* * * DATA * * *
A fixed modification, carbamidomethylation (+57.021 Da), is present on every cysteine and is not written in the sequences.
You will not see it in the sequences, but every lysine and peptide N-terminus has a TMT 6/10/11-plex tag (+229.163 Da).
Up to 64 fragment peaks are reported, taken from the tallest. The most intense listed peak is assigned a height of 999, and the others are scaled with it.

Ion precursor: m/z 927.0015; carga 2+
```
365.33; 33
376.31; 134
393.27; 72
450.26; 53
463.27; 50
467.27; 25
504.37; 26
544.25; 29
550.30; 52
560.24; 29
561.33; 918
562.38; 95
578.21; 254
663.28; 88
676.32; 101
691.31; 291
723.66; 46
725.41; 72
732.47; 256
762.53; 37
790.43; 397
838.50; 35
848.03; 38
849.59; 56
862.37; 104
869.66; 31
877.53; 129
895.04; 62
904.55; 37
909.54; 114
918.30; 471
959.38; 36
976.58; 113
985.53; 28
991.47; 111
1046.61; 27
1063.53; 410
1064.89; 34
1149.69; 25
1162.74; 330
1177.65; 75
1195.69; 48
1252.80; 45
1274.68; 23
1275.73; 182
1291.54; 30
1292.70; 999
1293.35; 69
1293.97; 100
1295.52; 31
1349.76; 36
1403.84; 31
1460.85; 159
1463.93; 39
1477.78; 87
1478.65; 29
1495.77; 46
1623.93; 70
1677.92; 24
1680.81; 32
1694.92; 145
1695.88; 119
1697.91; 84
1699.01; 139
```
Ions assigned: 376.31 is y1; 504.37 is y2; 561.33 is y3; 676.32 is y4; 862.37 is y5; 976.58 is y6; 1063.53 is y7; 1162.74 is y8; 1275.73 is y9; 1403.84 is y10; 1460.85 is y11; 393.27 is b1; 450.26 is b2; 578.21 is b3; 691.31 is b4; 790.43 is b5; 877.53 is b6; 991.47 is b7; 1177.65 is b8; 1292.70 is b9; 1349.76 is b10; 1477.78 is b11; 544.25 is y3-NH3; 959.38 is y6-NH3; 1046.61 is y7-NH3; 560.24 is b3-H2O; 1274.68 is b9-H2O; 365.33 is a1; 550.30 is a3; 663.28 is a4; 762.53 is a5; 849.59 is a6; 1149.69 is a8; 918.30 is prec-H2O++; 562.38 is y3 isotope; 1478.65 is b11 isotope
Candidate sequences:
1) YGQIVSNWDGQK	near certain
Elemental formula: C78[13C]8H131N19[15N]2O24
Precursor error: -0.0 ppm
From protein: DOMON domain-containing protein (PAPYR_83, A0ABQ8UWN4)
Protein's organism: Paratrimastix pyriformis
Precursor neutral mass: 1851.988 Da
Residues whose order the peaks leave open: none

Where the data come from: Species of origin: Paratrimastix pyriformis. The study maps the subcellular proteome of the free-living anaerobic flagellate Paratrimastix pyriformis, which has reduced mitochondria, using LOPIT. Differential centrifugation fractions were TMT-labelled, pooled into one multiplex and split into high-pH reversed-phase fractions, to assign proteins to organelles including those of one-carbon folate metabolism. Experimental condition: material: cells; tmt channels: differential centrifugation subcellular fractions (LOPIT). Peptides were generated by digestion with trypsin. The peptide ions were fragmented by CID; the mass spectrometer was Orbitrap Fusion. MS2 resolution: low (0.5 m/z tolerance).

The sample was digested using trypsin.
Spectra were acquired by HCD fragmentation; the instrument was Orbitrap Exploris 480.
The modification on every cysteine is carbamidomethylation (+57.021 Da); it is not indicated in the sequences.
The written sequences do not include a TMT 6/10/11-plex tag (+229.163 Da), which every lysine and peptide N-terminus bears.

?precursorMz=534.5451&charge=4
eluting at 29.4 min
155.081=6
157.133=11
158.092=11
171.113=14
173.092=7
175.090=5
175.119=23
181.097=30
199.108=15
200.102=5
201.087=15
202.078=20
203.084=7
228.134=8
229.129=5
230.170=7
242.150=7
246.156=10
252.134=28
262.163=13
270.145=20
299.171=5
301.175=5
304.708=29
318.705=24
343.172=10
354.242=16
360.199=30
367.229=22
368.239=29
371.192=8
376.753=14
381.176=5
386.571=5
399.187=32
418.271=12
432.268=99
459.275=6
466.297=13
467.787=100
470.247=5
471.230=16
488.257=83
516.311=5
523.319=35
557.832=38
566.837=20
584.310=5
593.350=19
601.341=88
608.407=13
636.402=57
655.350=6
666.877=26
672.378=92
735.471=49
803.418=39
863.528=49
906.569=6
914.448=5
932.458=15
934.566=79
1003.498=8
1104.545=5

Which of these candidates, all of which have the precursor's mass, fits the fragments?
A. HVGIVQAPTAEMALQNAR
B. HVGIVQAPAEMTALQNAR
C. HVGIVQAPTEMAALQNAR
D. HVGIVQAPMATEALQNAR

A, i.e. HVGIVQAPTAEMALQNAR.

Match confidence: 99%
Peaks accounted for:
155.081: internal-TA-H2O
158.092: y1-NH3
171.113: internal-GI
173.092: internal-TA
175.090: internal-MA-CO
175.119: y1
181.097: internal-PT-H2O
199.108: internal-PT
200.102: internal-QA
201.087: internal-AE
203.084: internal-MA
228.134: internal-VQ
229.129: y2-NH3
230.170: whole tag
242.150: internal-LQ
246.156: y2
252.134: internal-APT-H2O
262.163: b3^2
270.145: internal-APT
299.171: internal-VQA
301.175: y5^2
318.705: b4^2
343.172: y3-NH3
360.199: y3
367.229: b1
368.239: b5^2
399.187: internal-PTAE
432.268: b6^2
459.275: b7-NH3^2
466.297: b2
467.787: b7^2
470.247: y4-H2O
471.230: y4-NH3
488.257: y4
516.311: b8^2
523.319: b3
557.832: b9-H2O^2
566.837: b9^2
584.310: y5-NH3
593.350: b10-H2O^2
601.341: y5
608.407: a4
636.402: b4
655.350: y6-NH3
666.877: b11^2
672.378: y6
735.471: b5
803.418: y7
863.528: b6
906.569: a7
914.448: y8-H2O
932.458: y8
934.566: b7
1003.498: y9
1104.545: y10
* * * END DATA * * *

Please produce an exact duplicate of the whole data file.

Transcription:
A fixed modification, carbamidomethylation (+57.021 Da), is present on every cysteine and is not written in the sequences.
You will not see it in the sequences, but every lysine and peptide N-terminus has a TMT 6/10/11-plex tag (+229.163 Da).
Up to 64 fragment peaks are reported, taken from the tallest. The most intense listed peak is assigned a height of 999, and the others are scaled with it.

Ion precursor: m/z 927.0015; carga 2+
```
365.33; 33
376.31; 134
393.27; 72
450.26; 53
463.27; 50
467.27; 25
504.37; 26
544.25; 29
550.30; 52
560.24; 29
561.33; 918
562.38; 95
578.21; 254
663.28; 88
676.32; 101
691.31; 291
723.66; 46
725.41; 72
732.47; 256
762.53; 37
790.43; 397
838.50; 35
848.03; 38
849.59; 56
862.37; 104
869.66; 31
877.53; 129
895.04; 62
904.55; 37
909.54; 114
918.30; 471
959.38; 36
976.58; 113
985.53; 28
991.47; 111
1046.61; 27
1063.53; 410
1064.89; 34
1149.69; 25
1162.74; 330
1177.65; 75
1195.69; 48
1252.80; 45
1274.68; 23
1275.73; 182
1291.54; 30
1292.70; 999
1293.35; 69
1293.97; 100
1295.52; 31
1349.76; 36
1403.84; 31
1460.85; 159
1463.93; 39
1477.78; 87
1478.65; 29
1495.77; 46
1623.93; 70
1677.92; 24
1680.81; 32
1694.92; 145
1695.88; 119
1697.91; 84
1699.01; 139
```
Ions assigned: 376.31 is y1; 504.37 is y2; 561.33 is y3; 676.32 is y4; 862.37 is y5; 976.58 is y6; 1063.53 is y7; 1162.74 is y8; 1275.73 is y9; 1403.84 is y10; 1460.85 is y11; 393.27 is b1; 450.26 is b2; 578.21 is b3; 691.31 is b4; 790.43 is b5; 877.53 is b6; 991.47 is b7; 1177.65 is b8; 1292.70 is b9; 1349.76 is b10; 1477.78 is b11; 544.25 is y3-NH3; 959.38 is y6-NH3; 1046.61 is y7-NH3; 560.24 is b3-H2O; 1274.68 is b9-H2O; 365.33 is a1; 550.30 is a3; 663.28 is a4; 762.53 is a5; 849.59 is a6; 1149.69 is a8; 918.30 is prec-H2O++; 562.38 is y3 isotope; 1478.65 is b11 isotope
Candidate sequences:
1) YGQIVSNWDGQK	near certain
Elemental formula: C78[13C]8H131N19[15N]2O24
Precursor error: -0.0 ppm
From protein: DOMON domain-containing protein (PAPYR_83, A0ABQ8UWN4)
Protein's organism: Paratrimastix pyriformis
Precursor neutral mass: 1851.988 Da
Residues whose order the peaks leave open: none

Where the data come from: Species of origin: Paratrimastix pyriformis. The study maps the subcellular proteome of the free-living anaerobic flagellate Paratrimastix pyriformis, which has reduced mitochondria, using LOPIT. Differential centrifugation fractions were TMT-labelled, pooled into one multiplex and split into high-pH reversed-phase fractions, to assign proteins to organelles including those of one-carbon folate metabolism. Experimental condition: material: cells; tmt channels: differential centrifugation subcellular fractions (LOPIT). Peptides were generated by digestion with trypsin. The peptide ions were fragmented by CID; the mass spectrometer was Orbitrap Fusion. MS2 resolution: low (0.5 m/z tolerance).

The sample was digested using trypsin.
Spectra were acquired by HCD fragmentation; the instrument was Orbitrap Exploris 480.
The modification on every cysteine is carbamidomethylation (+57.021 Da); it is not indicated in the sequences.
The written sequences do not include a TMT 6/10/11-plex tag (+229.163 Da), which every lysine and peptide N-terminus bears.

?precursorMz=534.5451&charge=4
eluting at 29.4 min
155.081=6
157.133=11
158.092=11
171.113=14
173.092=7
175.090=5
175.119=23
181.097=30
199.108=15
200.102=5
201.087=15
202.078=20
203.084=7
228.134=8
229.129=5
230.170=7
242.150=7
246.156=10
252.134=28
262.163=13
270.145=20
299.171=5
301.175=5
304.708=29
318.705=24
343.172=10
354.242=16
360.199=30
367.229=22
368.239=29
371.192=8
376.753=14
381.176=5
386.571=5
399.187=32
418.271=12
432.268=99
459.275=6
466.297=13
467.787=100
470.247=5
471.230=16
488.257=83
516.311=5
523.319=35
557.832=38
566.837=20
584.310=5
593.350=19
601.341=88
608.407=13
636.402=57
655.350=6
666.877=26
672.378=92
735.471=49
803.418=39
863.528=49
906.569=6
914.448=5
932.458=15
934.566=79
1003.498=8
1104.545=5

Which of these candidates, all of which have the precursor's mass, fits the fragments?
A. HVGIVQAPTAEMALQNAR
B. HVGIVQAPAEMTALQNAR
C. HVGIVQAPTEMAALQNAR
D. HVGIVQAPMATEALQNAR

A, i.e. HVGIVQAPTAEMALQNAR.

Match confidence: 99%
Peaks accounted for:
155.081: internal-TA-H2O
158.092: y1-NH3
171.113: internal-GI
173.092: internal-TA
175.090: internal-MA-CO
175.119: y1
181.097: internal-PT-H2O
199.108: internal-PT
200.102: internal-QA
201.087: internal-AE
203.084: internal-MA
228.134: internal-VQ
229.129: y2-NH3
230.170: whole tag
242.150: internal-LQ
246.156: y2
252.134: internal-APT-H2O
262.163: b3^2
270.145: internal-APT
299.171: internal-VQA
301.175: y5^2
318.705: b4^2
343.172: y3-NH3
360.199: y3
367.229: b1
368.239: b5^2
399.187: internal-PTAE
432.268: b6^2
459.275: b7-NH3^2
466.297: b2
467.787: b7^2
470.247: y4-H2O
471.230: y4-NH3
488.257: y4
516.311: b8^2
523.319: b3
557.832: b9-H2O^2
566.837: b9^2
584.310: y5-NH3
593.350: b10-H2O^2
601.341: y5
608.407: a4
636.402: b4
655.350: y6-NH3
666.877: b11^2
672.378: y6
735.471: b5
803.418: y7
863.528: b6
906.569: a7
914.448: y8-H2O
932.458: y8
934.566: b7
1003.498: y9
1104.545: y10